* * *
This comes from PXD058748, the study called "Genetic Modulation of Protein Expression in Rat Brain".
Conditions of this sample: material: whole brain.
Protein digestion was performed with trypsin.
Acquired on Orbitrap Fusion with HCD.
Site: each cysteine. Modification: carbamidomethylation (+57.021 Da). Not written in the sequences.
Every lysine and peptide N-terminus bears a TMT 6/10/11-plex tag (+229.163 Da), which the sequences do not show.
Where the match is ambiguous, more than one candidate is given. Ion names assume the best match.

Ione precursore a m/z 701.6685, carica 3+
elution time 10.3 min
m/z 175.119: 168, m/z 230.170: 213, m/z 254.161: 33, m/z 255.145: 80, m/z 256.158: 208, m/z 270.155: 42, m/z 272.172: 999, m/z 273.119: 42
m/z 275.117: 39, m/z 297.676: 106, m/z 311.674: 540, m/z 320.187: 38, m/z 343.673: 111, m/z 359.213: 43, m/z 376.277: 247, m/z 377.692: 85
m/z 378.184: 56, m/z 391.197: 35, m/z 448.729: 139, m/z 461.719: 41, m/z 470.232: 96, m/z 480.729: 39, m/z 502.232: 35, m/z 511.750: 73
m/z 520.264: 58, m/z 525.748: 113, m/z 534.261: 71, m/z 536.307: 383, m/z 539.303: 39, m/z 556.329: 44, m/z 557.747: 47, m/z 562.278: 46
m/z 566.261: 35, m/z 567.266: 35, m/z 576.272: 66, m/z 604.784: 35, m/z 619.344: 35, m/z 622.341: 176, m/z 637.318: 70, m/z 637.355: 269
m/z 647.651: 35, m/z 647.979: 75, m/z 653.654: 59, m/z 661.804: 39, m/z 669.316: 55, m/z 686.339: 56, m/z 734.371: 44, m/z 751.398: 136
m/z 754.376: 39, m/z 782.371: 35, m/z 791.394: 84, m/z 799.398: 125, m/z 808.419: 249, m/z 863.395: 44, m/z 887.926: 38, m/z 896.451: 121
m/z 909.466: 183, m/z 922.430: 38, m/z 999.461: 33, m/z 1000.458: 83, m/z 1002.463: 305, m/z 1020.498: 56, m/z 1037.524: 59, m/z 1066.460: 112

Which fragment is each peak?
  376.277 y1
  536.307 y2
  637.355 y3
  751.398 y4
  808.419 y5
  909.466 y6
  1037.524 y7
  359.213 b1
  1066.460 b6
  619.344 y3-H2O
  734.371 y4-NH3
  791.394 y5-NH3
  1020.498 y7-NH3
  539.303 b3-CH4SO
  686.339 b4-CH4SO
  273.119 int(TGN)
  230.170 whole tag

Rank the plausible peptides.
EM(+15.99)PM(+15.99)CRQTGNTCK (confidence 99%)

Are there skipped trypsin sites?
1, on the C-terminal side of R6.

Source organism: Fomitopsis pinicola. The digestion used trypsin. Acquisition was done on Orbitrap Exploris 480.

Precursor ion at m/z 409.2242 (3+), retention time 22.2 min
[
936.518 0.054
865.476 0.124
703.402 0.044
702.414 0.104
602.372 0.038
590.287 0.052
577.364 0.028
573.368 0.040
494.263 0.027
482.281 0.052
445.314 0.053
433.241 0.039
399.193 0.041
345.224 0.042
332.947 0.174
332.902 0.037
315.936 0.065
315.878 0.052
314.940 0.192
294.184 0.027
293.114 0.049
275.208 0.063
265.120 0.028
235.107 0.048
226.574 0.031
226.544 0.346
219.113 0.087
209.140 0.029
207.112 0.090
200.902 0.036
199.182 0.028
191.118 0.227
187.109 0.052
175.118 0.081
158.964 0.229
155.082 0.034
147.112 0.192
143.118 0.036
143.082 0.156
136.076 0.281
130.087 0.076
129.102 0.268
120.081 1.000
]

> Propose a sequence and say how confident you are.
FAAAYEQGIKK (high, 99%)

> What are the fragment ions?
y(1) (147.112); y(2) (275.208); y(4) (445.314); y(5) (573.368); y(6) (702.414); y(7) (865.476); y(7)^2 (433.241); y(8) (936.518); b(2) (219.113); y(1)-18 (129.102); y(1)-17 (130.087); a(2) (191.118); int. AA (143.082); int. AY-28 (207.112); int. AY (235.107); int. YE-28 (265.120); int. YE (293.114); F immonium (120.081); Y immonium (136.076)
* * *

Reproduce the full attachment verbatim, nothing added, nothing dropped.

This comes from PXD058748, the study called "Genetic Modulation of Protein Expression in Rat Brain".
Conditions of this sample: material: whole brain.
Protein digestion was performed with trypsin.
Acquired on Orbitrap Fusion with HCD.
Site: each cysteine. Modification: carbamidomethylation (+57.021 Da). Not written in the sequences.
Every lysine and peptide N-terminus bears a TMT 6/10/11-plex tag (+229.163 Da), which the sequences do not show.
Where the match is ambiguous, more than one candidate is given. Ion names assume the best match.

Ione precursore a m/z 701.6685, carica 3+
elution time 10.3 min
m/z 175.119: 168, m/z 230.170: 213, m/z 254.161: 33, m/z 255.145: 80, m/z 256.158: 208, m/z 270.155: 42, m/z 272.172: 999, m/z 273.119: 42
m/z 275.117: 39, m/z 297.676: 106, m/z 311.674: 540, m/z 320.187: 38, m/z 343.673: 111, m/z 359.213: 43, m/z 376.277: 247, m/z 377.692: 85
m/z 378.184: 56, m/z 391.197: 35, m/z 448.729: 139, m/z 461.719: 41, m/z 470.232: 96, m/z 480.729: 39, m/z 502.232: 35, m/z 511.750: 73
m/z 520.264: 58, m/z 525.748: 113, m/z 534.261: 71, m/z 536.307: 383, m/z 539.303: 39, m/z 556.329: 44, m/z 557.747: 47, m/z 562.278: 46
m/z 566.261: 35, m/z 567.266: 35, m/z 576.272: 66, m/z 604.784: 35, m/z 619.344: 35, m/z 622.341: 176, m/z 637.318: 70, m/z 637.355: 269
m/z 647.651: 35, m/z 647.979: 75, m/z 653.654: 59, m/z 661.804: 39, m/z 669.316: 55, m/z 686.339: 56, m/z 734.371: 44, m/z 751.398: 136
m/z 754.376: 39, m/z 782.371: 35, m/z 791.394: 84, m/z 799.398: 125, m/z 808.419: 249, m/z 863.395: 44, m/z 887.926: 38, m/z 896.451: 121
m/z 909.466: 183, m/z 922.430: 38, m/z 999.461: 33, m/z 1000.458: 83, m/z 1002.463: 305, m/z 1020.498: 56, m/z 1037.524: 59, m/z 1066.460: 112

Which fragment is each peak?
  376.277 y1
  536.307 y2
  637.355 y3
  751.398 y4
  808.419 y5
  909.466 y6
  1037.524 y7
  359.213 b1
  1066.460 b6
  619.344 y3-H2O
  734.371 y4-NH3
  791.394 y5-NH3
  1020.498 y7-NH3
  539.303 b3-CH4SO
  686.339 b4-CH4SO
  273.119 int(TGN)
  230.170 whole tag

Rank the plausible peptides.
EM(+15.99)PM(+15.99)CRQTGNTCK (confidence 99%)

Are there skipped trypsin sites?
1, on the C-terminal side of R6.

Source organism: Fomitopsis pinicola. The digestion used trypsin. Acquisition was done on Orbitrap Exploris 480.

Precursor ion at m/z 409.2242 (3+), retention time 22.2 min
[
936.518 0.054
865.476 0.124
703.402 0.044
702.414 0.104
602.372 0.038
590.287 0.052
577.364 0.028
573.368 0.040
494.263 0.027
482.281 0.052
445.314 0.053
433.241 0.039
399.193 0.041
345.224 0.042
332.947 0.174
332.902 0.037
315.936 0.065
315.878 0.052
314.940 0.192
294.184 0.027
293.114 0.049
275.208 0.063
265.120 0.028
235.107 0.048
226.574 0.031
226.544 0.346
219.113 0.087
209.140 0.029
207.112 0.090
200.902 0.036
199.182 0.028
191.118 0.227
187.109 0.052
175.118 0.081
158.964 0.229
155.082 0.034
147.112 0.192
143.118 0.036
143.082 0.156
136.076 0.281
130.087 0.076
129.102 0.268
120.081 1.000
]

> Propose a sequence and say how confident you are.
FAAAYEQGIKK (high, 99%)

> What are the fragment ions?
y(1) (147.112); y(2) (275.208); y(4) (445.314); y(5) (573.368); y(6) (702.414); y(7) (865.476); y(7)^2 (433.241); y(8) (936.518); b(2) (219.113); y(1)-18 (129.102); y(1)-17 (130.087); a(2) (191.118); int. AA (143.082); int. AY-28 (207.112); int. AY (235.107); int. YE-28 (265.120); int. YE (293.114); F immonium (120.081); Y immonium (136.076)